The Benefits of Settling Personal Injury Cases Out of Court

Ebenstein & Ebenstein, a law firm in Hartford, Connecticut, provided a full range of high-quality legal representation. Having focused much of its practice on personal injury law and litigation, Ebenstein & Ebenstein attorneys expertly argued on behalf of clients both in and out of court.

Settling personal injury cases out of court is beneficial for a variety of reasons, one of which is that it is typically less expensive. Not only is the percentage received by the attorney often less when compared to trials, settlements also reduce the number of billable hours an attorney works on the case.

Trials are also very stressful for all those involved. Both sides must complete extensive examinations and cross-examinations while also having their character scrutinized. Trials require being present at various depositions and mediations in addition to the actual court hearing, causing more physical and emotional stress. Further personal details are protected with a settlement and the added option of a confidentiality agreement prevents the case from being spoken about in public at all, whereas trial cases are public record and available for everyone to review.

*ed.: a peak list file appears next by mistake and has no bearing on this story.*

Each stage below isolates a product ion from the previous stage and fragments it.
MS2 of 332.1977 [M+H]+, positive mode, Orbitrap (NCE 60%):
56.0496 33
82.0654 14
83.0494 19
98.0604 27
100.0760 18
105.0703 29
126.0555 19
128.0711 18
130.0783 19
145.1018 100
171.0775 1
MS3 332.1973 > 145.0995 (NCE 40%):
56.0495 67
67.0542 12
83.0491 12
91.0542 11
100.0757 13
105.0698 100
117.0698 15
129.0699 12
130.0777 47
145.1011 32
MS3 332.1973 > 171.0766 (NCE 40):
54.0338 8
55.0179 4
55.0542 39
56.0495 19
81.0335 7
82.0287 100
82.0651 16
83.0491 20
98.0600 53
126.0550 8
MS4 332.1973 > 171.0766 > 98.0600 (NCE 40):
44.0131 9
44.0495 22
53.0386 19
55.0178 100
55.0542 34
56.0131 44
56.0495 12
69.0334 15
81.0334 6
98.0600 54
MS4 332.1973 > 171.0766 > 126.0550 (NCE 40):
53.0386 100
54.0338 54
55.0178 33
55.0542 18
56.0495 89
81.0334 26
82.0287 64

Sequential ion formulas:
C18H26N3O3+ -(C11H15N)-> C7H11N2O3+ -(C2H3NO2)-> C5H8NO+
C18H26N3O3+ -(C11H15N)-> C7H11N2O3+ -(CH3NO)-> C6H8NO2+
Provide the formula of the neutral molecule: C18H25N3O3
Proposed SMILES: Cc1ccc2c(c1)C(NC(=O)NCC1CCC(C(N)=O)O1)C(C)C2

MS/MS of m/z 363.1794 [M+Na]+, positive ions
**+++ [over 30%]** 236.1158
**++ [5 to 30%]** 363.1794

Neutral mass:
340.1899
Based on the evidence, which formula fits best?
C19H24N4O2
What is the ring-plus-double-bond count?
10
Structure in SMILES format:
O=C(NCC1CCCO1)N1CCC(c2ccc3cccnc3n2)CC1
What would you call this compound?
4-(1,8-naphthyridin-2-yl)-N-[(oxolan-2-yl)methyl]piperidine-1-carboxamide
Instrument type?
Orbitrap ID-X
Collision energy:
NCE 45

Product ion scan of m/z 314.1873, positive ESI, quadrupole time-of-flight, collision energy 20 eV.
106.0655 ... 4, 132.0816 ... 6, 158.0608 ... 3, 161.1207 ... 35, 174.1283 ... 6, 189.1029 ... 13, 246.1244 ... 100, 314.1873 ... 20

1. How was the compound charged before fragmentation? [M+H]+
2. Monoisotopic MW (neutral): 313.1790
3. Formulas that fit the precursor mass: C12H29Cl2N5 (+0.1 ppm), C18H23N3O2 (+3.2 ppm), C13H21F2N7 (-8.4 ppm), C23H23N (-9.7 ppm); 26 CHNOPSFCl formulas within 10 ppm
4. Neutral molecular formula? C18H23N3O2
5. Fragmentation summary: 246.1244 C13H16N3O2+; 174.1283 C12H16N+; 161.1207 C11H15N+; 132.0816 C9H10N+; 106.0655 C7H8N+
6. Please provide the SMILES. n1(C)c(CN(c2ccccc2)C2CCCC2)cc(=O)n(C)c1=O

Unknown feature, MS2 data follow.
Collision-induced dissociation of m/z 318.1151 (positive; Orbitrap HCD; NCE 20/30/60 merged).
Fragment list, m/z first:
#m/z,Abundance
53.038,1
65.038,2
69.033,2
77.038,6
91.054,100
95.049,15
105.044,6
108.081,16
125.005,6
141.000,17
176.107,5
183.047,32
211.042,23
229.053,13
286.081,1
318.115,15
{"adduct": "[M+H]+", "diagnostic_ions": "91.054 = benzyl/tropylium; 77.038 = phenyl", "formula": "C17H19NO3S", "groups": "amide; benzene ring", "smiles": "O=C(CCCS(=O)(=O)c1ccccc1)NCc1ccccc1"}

Basic Litigation Terms

Ebenstein & Ebenstein, a former law firm based out of Connecticut, provided clients with a wide range of services and legal expertise. Ebenstein & Ebenstein featured a team of multi-talented lawyers, particularly those with litigation experience.

Whether you are a law student, a defendant, or a victim working with the prosecution, the complex litigation process can seem like another language. There are a few key terms that individuals should become familiar with before entering into a court setting. To begin with, an acquittal is an important term for the defense; in the case of an acquittal, either a judge has deemed the current evidence lacking and not substantial enough to continue a trial, or a jury has returned with a non-guilty verdict. In either case, the trial is over. In order for the prosecution to avoid an acquittal, all of the evidence used in the case must be considered admissible. This means that the evidence adheres to the letter of the law and can be presented in court to a judge and jury.

A common litigation term heard in the mainstream is “objection.” The expression is most commonly heard when one side of the litigation breaks procedure in order to make their case, forcing the opposing side to object. If the judge sustains the objection, the offender must cease their line of questioning or withdraw unsanctioned evidence.